1 degree Celsius is also known as 34 degrees Fahrenheit. So today in Cape Town it’s both 24 degrees Celsius and 75 degrees Fahrenheit. 1 km is also .6 miles. 1 cm is .4 of an inch. 1 kg is 2.2 pounds. 1 foot is .3 metres. So, I’m both 5 foot 9 inches and 1.75 metres tall. I’m also 72 kg (the exact weight I was when I turned 21 *he writes smugly) and 158 pounds and also 11.3 stone, whatever that is. I guess I’m suggesting there must be other, more descriptive ways that might also give everyone a greater, deeper sense of who I am. I believe we should have a few ages.

I think there’s room for a physical age. Maybe an intellectual age. Even a maturity age.

Looking at myself in the mirror this morning, I think I’m looking quite good for a 50-year old. So, I’m boldly going to suggest my physical age is 49. Maybe 49 and 9 months on a bad day. I think my intellectual age is 42, because there are a few things I haven’t done, a few places I haven’t seen, a few books I haven’t read and, because I still don’t fully understand how TVs work, a few things I need to learn about. More importantly, I think my maturity age ranges anywhere between 14 and 60. Some days I surprise myself at how I’ve handled things. On other days, I feel like I know jack shit and I need to grow up. But on average, I’m going to suggest I’m a 50-year old man with the heart and spirit of a 24-year old.

So, that’s me. I’m 50 years old today, as well as 57 400 meals old, 166 000 farts old, 47 billion km’s old, 49 physical years old, 45 knowledge years old and 24-ish maturity years old.

I’ve left my orgasm age out because, obviously, I haven’t been counting, and I’d rather keep you guessing.

That’s my story. And I’m going to stick to it on this very weird day

Stellenbosch Academy Address – 2016.

Good evening everyone.

Thank you for inviting me to speak here today. I have to be honest, I find such events quite stressful.

You’re essentially entrusting me to land the last profound piece of advice to all these young minds as they embark on a life time career in various creative fields.

That’s quite a responsibility to carry.

And ideally, I’d prefer not to cock this up.

So I sat down some time ago to gather my thoughts. I started collating all the pearls of wisdom that I could muster, when I had a rather disturbing thought.

I’ve automatically assumed that I’ve been invited here to inspire and motivate you. And offer you some invaluable, career altering advice.

It occurred to me that might be very presumptuous to say the least.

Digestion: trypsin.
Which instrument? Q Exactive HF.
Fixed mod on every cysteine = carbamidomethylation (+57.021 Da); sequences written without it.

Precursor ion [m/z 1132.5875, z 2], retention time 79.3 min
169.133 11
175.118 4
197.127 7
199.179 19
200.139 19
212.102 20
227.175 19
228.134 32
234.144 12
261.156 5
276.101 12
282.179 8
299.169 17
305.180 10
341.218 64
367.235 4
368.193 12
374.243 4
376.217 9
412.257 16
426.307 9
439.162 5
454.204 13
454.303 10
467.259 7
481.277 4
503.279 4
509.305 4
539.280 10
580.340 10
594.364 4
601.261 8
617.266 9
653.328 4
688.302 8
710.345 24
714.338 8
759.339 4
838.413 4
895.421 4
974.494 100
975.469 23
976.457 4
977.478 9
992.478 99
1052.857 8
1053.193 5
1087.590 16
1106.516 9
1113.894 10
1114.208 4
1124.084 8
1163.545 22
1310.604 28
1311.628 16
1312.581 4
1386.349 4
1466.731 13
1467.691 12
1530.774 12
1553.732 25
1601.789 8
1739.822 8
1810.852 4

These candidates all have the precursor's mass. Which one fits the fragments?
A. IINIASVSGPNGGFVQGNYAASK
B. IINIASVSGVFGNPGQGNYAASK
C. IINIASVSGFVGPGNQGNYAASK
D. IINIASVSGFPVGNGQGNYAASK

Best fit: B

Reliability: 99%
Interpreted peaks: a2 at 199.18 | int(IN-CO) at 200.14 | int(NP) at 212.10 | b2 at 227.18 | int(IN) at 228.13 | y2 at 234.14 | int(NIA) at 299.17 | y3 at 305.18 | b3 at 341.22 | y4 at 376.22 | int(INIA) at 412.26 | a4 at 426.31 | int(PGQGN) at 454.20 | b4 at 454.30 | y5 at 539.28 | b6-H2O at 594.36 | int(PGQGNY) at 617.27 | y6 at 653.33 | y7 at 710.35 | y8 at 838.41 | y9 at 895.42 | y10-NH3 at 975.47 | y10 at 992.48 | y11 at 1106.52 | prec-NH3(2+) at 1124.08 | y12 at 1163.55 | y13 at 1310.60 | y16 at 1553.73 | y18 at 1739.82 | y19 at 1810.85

Do you know how schools sometimes take their kids on day visits to prisons so that they can see with their own eyes what happens when you make bad choices in life?

It occurred to me that maybe that’s why I am here today.

Maybe I’m here not as a symbol of moderate success but a symbol of failure and bad decisions. Maybe I’m here to show you what you shouldn’t strive to be.

I’m hoping that’s not the case.

But the idea is not totally ridiculous.

The line between success and failure in the creative industry is a very fine one – on a razor edge in fact. And if I think back on my life and the decisions I’ve made, it could have gone either way.

And the question of success and failure is one that will sit in your mind for your entire life. You will think about when you’re 30. Again when you’re 40. And by 50, you may even have come to terms with where you are at, and with what you’ve achieved.

It’s very in-vogue for successful people write books in which they tell you that you need to embrace failure. Welcome it even. They’re very quick to tell you that you must take the shots, be prepared to miss and fail, and be OK with that because its an integral characteristic of success.

And that’s all very well coming from people who generally have managed to succeed much more than they’ve failed.

But I guess if you string too many failures back to back, that’s eventually what you become.

No one has ever written a book

“How I failed 9 times out of 10, but look at me now.”


 ‘How I failed so often I got to meet the president’.

I’m personally not convinced that failure is such a romantic notion. It never feels good. And I never want to be comfortable with it.

But I also think that failure is misunderstood.

I mean, who decides on whether you’ve failed? Who decides what failure looks like? Why does it seem that your failure and success is nearly always determined by others?

And why does luck seem to play a big part?

In any creative field, issues of failure and success are murky as hell.

Is Rodrigues a failure? Is Miley Cyrus a success?

I’ve come to believe that failure and success are much like beauty.

“It’s in the eyes of the beholder”.

So I think that makes success a rather dubious thing to pursue.

Good creative people have a sometimes-overwhelming drive to create things of obscene originality. Things that look familiar to us aggravate us because we know that anyone else that looks at it will know that they have seen it before. So we push our boundaries out, further and further. The norms shift constantly for those of us who strive to bring a unique perspective and a unique voice to what we do.